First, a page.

Maykuth alleged that his termination resulted from his decision to sell to Super Save large quantities of beer for out-of-state distribution. The thrust of Maykuth's challenge was that there was an unlawful vertical restraint of trade that economically injured Maykuth. His specific complaint was that he could not sell beer in his territory which was destined for resale in Alabama. However, Alabama was a market in which Coors did not sell beer nor permit any of its distributors to sell beer; it limited its market to the Western States. Thus, since no seller of Coors beer sold in Alabama, there was no competitive injury suffered by Maykuth.


Our concern in assessing the market impact of vertical restrictions under the antitrust laws is the possible reduction of intrabrand competition. See Continental T.V., Inc. v. GTE Sylvania, Inc., 433 U.S. 36, 51-52, 97 S.Ct. 2549, 2558, 53 L.Ed.2d 568 (1977). In this case there was no reduction of competition among distributors because the Alabama market was not open to any distributor. Furthermore, there was no evidence presented in response to the motion for summary judgment, nor any allegation in the complaint, that Coors's limitation of its market to the Western States was a result of any unlawful horizontal conspiracy. Because the vertical territorial restriction in this case had no effect on intrabrand competition, and because there was no evidence of unlawful horizontal restraint of trade, we affirm this portion of the judgment.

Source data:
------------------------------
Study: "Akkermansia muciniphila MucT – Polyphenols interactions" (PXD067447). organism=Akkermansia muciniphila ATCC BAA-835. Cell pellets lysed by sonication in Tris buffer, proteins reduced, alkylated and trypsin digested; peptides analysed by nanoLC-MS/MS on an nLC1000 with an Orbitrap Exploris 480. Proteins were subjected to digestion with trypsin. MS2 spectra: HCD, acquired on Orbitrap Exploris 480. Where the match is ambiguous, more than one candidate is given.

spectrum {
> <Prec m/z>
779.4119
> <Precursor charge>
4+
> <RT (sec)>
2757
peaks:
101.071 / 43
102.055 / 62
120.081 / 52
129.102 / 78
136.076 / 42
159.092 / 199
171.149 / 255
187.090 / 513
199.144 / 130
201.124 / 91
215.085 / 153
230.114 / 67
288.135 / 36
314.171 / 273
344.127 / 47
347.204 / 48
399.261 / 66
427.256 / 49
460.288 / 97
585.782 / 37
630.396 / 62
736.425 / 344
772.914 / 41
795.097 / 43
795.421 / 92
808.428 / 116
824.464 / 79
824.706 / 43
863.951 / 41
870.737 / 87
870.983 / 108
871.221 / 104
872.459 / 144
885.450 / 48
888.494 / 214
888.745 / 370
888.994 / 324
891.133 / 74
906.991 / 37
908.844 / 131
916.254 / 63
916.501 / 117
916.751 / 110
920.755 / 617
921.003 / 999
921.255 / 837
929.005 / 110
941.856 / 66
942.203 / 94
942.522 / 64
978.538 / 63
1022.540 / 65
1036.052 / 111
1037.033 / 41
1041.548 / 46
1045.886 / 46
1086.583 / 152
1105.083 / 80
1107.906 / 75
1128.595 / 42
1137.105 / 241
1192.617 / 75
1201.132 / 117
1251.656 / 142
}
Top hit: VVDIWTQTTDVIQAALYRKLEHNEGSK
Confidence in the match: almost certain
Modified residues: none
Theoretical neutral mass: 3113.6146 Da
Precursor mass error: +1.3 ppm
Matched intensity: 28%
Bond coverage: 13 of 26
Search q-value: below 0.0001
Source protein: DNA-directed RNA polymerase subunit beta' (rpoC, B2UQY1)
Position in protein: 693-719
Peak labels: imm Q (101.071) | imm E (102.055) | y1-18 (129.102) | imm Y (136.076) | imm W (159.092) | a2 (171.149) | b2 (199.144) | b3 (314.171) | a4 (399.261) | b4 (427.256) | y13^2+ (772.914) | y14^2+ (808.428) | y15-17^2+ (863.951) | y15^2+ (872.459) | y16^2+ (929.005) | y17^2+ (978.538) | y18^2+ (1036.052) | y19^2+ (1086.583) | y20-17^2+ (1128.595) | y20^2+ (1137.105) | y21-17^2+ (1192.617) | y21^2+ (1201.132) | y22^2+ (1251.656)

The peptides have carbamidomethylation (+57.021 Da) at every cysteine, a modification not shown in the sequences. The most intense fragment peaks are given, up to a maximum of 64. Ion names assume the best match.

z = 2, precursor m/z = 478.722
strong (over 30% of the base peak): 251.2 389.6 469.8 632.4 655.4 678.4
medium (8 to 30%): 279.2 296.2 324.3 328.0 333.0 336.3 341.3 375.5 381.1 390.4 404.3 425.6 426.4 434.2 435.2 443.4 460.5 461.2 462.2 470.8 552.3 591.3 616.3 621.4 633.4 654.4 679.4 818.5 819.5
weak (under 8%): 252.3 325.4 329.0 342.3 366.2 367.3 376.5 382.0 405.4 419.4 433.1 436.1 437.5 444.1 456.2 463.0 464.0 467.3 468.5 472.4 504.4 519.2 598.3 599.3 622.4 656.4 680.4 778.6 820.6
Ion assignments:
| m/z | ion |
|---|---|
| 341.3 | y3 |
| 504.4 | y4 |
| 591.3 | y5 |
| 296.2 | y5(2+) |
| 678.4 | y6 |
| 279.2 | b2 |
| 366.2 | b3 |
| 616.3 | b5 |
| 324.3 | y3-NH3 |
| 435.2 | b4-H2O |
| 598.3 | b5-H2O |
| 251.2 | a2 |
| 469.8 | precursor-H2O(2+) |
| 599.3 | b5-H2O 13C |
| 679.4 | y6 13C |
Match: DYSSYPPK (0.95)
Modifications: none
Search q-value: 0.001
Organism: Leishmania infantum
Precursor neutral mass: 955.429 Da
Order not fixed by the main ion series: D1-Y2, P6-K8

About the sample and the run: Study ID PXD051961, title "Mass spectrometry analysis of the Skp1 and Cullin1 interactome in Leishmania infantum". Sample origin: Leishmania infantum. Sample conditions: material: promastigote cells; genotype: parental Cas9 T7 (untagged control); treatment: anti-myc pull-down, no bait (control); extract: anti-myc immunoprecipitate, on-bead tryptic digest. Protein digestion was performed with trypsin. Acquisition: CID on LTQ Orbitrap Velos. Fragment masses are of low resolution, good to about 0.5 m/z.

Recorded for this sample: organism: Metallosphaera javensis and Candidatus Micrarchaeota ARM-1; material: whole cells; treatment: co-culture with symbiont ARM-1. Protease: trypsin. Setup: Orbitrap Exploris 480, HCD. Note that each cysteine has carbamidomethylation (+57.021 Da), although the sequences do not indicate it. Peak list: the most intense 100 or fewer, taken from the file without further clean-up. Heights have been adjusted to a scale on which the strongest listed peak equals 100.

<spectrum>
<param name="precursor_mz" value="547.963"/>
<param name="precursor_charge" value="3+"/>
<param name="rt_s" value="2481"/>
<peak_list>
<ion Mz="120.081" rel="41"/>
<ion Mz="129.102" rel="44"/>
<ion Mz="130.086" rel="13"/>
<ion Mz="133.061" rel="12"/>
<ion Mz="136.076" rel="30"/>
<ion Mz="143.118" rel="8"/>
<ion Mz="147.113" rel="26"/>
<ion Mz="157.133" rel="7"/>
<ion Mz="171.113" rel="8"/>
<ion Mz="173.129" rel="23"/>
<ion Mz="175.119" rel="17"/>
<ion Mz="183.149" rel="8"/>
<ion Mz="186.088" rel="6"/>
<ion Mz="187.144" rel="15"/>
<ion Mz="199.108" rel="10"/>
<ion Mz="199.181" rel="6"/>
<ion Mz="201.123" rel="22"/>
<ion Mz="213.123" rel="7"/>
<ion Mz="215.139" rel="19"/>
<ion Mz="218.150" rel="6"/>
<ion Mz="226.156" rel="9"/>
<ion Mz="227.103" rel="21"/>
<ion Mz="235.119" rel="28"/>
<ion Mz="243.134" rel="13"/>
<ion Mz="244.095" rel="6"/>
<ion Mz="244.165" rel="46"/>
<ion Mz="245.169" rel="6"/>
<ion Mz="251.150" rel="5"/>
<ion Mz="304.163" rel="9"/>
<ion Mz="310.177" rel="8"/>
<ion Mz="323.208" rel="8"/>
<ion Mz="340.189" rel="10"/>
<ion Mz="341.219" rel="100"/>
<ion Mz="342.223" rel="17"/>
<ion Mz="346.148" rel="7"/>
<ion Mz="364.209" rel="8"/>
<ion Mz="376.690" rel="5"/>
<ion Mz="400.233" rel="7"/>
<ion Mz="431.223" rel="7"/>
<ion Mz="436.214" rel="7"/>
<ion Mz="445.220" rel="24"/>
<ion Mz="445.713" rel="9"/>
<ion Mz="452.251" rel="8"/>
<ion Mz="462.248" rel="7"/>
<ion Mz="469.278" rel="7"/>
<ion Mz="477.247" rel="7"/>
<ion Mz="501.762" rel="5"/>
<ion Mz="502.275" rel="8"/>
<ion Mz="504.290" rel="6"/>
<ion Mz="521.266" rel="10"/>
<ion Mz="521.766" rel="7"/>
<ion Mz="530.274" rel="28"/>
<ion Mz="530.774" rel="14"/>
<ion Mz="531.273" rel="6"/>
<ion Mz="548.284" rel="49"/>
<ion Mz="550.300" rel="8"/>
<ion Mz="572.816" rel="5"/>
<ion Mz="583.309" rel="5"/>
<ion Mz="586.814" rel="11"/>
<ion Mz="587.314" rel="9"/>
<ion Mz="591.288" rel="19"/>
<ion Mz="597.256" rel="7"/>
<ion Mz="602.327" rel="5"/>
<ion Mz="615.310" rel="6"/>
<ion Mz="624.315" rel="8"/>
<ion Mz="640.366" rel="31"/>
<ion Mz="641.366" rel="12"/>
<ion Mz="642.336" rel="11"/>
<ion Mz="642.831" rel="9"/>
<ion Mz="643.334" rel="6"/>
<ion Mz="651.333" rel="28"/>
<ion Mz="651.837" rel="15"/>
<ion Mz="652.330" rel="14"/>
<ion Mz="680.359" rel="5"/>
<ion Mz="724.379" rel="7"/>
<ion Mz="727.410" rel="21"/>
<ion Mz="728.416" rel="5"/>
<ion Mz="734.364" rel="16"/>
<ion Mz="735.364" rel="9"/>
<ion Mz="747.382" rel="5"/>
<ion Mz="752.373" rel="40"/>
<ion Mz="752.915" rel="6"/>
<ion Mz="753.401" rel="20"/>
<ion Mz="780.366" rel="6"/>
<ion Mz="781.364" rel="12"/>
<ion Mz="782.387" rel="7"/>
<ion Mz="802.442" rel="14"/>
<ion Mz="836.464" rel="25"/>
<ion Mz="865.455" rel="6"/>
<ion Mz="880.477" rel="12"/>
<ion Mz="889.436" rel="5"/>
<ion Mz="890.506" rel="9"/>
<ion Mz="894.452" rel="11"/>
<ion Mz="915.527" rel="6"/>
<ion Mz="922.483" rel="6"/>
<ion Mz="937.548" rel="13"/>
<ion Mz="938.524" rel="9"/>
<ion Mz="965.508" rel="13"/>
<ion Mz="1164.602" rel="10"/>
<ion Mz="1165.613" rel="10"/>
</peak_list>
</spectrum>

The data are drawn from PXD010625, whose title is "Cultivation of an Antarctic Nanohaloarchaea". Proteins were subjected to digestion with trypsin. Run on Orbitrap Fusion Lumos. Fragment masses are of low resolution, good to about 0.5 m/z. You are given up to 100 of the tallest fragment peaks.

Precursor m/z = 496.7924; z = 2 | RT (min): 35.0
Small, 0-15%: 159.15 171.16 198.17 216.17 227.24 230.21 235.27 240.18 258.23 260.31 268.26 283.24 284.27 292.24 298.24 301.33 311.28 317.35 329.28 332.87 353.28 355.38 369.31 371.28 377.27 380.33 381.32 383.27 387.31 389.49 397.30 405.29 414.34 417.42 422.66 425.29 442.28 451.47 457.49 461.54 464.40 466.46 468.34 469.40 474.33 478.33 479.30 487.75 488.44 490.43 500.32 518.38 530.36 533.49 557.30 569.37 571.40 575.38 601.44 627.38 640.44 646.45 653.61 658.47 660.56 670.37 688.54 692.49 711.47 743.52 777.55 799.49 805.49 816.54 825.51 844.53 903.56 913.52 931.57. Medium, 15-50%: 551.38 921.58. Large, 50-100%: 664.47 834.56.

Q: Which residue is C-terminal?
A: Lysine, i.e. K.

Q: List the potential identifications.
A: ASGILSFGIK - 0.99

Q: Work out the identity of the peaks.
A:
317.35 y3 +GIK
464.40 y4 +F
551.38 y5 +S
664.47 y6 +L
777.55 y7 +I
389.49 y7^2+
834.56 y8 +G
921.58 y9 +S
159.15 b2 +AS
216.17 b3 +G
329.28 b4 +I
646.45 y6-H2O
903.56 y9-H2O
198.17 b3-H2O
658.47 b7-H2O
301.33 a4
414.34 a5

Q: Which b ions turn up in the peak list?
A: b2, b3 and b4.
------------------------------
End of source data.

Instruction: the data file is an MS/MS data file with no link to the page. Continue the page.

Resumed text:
Coors's counterclaim involved the 4,080 cases of beer sold by Maykuth to Super Save and intercepted in transit by Coors. It alleged that the sale to Super Save breached the distributorship agreement, and that Coors suffered a loss of $7,929.10 as a result of the breach. The district court concluded that Coors was damaged by Maykuth's "failure to comply with territorial limitation and quality control provisions" of the agreement. Coors was awarded damages in the requested amount.7


Coors intercepted the beer and claimed possession of it by means of a temporary restraining order issued by a state court in Colorado. Coors assumed that when it took the beer from Bennett's drivers, Bennett would withhold payment due Super Save. It therefore reimbursed Super Save for the $23,460.00 the store had paid Maykuth for the beer. Coors had determined this reimbursement was necessary "from a public relations standpoint." Coors then sold the beer to its subsidiary, Coors Distributing Company, for $15,530.90. The unrecovered purchase price, $7,929.10, was claimed as damages. Although the subsidiary later resold the 4,080 cases through regular distribution channels, amounts gained on resale were not subtracted from the damage claim.